Bullet Journal: A beginner’s guide to being organized

If you have been hearing the term “bullet journal” thrown around, scroll below to know everything about it.

When you have heaps of tasks to complete, everyone tends to make lists at various places. But what if there was an easier system? Read on to find out how!

What is bullet journaling?

The bullet journal, devised by Ryder Carrol, is a planner and a diary that keeps your life organized under one notebook and helps you reach your goals and increase productivity.

It tracks your past, plans for your future and, most importantly, make the most of the present. Additionally, it encourages reflections on your goals, tasks and responsibilities.

Tools you need to get started

All you need is a blank notebook and a pen. If you would like to make it fancier, you can buy the official bullet journals. However, it is not necessary.

Key elements of a bullet journal

Before you start, you need to ask yourself a question: “What do you want the bullet journal to do for you”. Once you know the answer, you can get started.

The next step is setting up your bullet journal. Below are the four main elements to include:

  • Index

A table of contents page put at the front of your notebook, it includes page numbers, descriptions and a symbol key. Add items that will need referring back to and not every single page that you add in your journal.

  • Future Log

It is a yearly calendar that comprises of all your long-term goals, tasks and future events.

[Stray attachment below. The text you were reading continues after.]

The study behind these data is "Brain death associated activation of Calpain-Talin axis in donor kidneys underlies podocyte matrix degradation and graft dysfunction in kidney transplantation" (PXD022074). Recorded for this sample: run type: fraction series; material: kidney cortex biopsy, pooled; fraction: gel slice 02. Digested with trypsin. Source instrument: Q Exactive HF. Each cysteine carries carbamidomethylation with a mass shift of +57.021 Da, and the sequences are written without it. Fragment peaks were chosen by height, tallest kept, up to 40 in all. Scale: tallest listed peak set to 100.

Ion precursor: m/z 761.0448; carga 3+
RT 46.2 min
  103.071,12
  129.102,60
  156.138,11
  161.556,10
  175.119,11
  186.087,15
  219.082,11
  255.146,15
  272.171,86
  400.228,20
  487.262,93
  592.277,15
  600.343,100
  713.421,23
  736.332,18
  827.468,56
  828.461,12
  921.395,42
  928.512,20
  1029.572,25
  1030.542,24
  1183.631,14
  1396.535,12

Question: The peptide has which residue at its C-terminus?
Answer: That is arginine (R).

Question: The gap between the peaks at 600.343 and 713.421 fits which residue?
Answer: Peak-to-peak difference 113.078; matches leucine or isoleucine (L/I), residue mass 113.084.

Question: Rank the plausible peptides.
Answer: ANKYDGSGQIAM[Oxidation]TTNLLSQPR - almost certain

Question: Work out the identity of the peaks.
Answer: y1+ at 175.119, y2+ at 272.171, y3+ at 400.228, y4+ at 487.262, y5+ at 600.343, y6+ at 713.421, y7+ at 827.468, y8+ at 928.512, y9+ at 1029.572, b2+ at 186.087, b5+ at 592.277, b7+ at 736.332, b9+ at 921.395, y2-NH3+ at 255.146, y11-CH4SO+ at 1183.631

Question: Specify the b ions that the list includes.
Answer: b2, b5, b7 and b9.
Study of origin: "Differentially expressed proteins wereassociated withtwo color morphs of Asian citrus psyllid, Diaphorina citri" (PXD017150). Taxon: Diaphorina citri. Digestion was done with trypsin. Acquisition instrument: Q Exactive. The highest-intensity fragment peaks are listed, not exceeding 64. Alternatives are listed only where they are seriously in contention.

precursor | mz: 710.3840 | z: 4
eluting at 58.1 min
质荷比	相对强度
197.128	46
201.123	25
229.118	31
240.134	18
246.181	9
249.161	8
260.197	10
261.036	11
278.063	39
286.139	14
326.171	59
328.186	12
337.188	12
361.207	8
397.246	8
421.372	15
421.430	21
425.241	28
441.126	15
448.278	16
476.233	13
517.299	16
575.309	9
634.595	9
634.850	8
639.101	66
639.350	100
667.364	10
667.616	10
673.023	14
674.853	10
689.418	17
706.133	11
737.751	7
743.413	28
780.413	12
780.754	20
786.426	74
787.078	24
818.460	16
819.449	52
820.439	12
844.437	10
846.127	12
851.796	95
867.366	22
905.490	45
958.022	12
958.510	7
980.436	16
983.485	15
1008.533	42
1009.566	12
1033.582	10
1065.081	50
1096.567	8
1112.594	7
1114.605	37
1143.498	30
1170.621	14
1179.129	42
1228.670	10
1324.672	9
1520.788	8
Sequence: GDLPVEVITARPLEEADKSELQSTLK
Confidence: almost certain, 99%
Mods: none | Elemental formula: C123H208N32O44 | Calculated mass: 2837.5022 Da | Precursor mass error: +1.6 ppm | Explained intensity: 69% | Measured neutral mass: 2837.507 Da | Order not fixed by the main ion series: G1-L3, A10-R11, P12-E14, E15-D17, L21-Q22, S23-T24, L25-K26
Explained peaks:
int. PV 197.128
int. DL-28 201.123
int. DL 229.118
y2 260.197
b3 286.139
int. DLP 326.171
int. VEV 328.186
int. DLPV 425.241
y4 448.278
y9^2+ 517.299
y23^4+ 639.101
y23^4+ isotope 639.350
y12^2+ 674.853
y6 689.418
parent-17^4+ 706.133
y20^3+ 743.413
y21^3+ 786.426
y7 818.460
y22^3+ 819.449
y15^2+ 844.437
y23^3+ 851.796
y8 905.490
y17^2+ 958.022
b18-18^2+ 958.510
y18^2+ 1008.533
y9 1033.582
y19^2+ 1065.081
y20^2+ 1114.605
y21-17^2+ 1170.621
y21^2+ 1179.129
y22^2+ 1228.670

• Monthly Log

A two-page spread for each month, it contains your monthly events on one page and the tasks to complete on another page. You can use traditional calendar format also and add other tracking pages like finance, books, movies etc.

  • Daily Log

The heart of your journal, it includes your daily tasks, events and any other daily notes.

To make things simpler, you can use rapid logging, wherein you use short phrases or keywords instead of full sentences.

Also for greater organization create a key that suits you or use the key recommended by Carrol, which are: Tasks (.), events (o), Notes (-), Priority (*) and Inspiration (!).

You can always look online for inspiration and ideas on bullet journaling. However, do not get overwhelmed or pressured into getting extremely creative at the beginning. Start with the basics, and as you get more acquainted, you can add more elements. And soon enough you will be a pro!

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